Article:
Luke 1:68-79

I often wonder what my children will do when they grow up. I imagine my daughter will use her creative imagination to write epic fantasy novels. I imagine my oldest son will use all those hours of assembling Legos to be an architect who designs incredible structures. I’m not sure about the youngest; he is only 3. So far, it seems he might be headed for a career as a stunt man. He flips and falls with a lot of style!

When friends and family asked Zechariah what his miraculous son, John, would do (Luke 1:66), the old priest replied with a prophetic song. His song did not emphasize his son’s future exploits. Instead, Zechariah modeled his son’s mission by celebrating God’s coming salvation through Jesus. Zechariah celebrates the coming Messiah by revealing that through Christ, God would visit and redeem His people, raising a horn of salvation to fulfill Old Testament prophecy.

God Visited His People (Luke 1:68)
Visits take different forms. A visit can imply a brief stop accompanied with idle conversation. Another type of visit is a pastoral visit. Pastoral ministry provides pastors the opportunity to visit members of their congregations in hospitals or nursing homes. Pastoral visits provide more than idle conversation. They allow pastors to encourage parishioners and offer spiritual strength. This is the sense in which Zechariah described Christ’s visit. Christ comes with the intent to look after, care for and help His people. We should praise God for His willingness to enter the world and look after His people.

God Redeemed His People (Luke 1:68)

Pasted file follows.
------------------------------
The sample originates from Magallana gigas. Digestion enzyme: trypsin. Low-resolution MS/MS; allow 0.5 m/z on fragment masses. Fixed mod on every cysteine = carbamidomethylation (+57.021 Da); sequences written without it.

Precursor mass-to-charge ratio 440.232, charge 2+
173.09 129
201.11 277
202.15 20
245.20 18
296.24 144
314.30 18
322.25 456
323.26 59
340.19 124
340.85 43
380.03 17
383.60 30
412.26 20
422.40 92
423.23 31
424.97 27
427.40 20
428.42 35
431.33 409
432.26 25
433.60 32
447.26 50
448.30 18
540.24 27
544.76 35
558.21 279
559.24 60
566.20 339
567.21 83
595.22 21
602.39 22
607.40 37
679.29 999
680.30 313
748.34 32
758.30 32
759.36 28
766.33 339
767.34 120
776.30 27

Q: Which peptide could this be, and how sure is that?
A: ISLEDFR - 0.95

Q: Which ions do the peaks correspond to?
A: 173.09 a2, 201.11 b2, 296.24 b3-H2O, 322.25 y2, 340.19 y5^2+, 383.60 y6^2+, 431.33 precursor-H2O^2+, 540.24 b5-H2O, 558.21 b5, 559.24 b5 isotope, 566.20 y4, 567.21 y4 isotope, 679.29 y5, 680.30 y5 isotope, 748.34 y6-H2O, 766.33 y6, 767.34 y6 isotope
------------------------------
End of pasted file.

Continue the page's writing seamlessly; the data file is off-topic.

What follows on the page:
On Jan. 1, 1863, President Abraham Lincoln issued the Emancipation Proclamation. This edict provided freedom for slaves held in the Confederate States. At the time of the Emancipation Proclamation, the Confederate States were not controlled by the Union army. Therefore, the Proclamation announced a future state of freedom. Similarly, Zechariah’s song announced the redeeming work of Christ that would be carried out on the cross. Zechariah’s prophetic song celebrated the certainty that Christ would redeem His people. We can rejoice with Zechariah, not only in redemption promised, but in redemption provided.

God Raised a Horn for His People (Luke 1:69)
Animals have horns, not for ornamentation and decoration, but for protection from predators. The horns of a buck, bull or rhino aid the animal’s defense. The strength of the animal’s horn determines its vitality; survival depends on these horns. Zechariah extols God’s “horn of salvation,” which rises from David’s house.
Christ, the horn from the Davidic line, offers protection from predators. Christ promises strength for His followers. He will pull them from the clutches of their enemies (Luke 1:70). Here Zechariah foreshadows the exclamation of Paul in Romans 8:31, “What then shall we say to these things? If God is for us, who can be against us?”

God Fulfilled His Promises to His People (Luke 1:72-73)
Zechariah reminds us the Messiah fulfills God’s promises from the past. God did not send Christ in order to rectify a mistake. Man’s rebellion did not surprise God. Christ was not God’s last-ditch effort to try to salvage a runaway train. Instead, Christ fulfilled the Abrahamic (Luke 1:73) and Davidic covenants. Christ fulfilled the words of the Old Testament prophets.

God Provided a Forerunner for His People (Luke 1:76-79)
After trumpeting the coming Messiah, Zechariah came back around to the question that prompted his song. His son, John, would serve as a “prophet for the Most High” (Luke 1:76). John would pave the way for Christ by drawing people to repentance for their sins, point toward the salvation in Christ and follow his father’s example of allowing Jesus to ascend to the appropriate place of prominence (John 3:30).

Zechariah, under divine inspiration, celebrated the anticipated arrival of Christ. His song of praise reminds us God has provided the horn of salvation in Christ, the Messiah. May we join his celebration as we acknowledge the redemption we have received.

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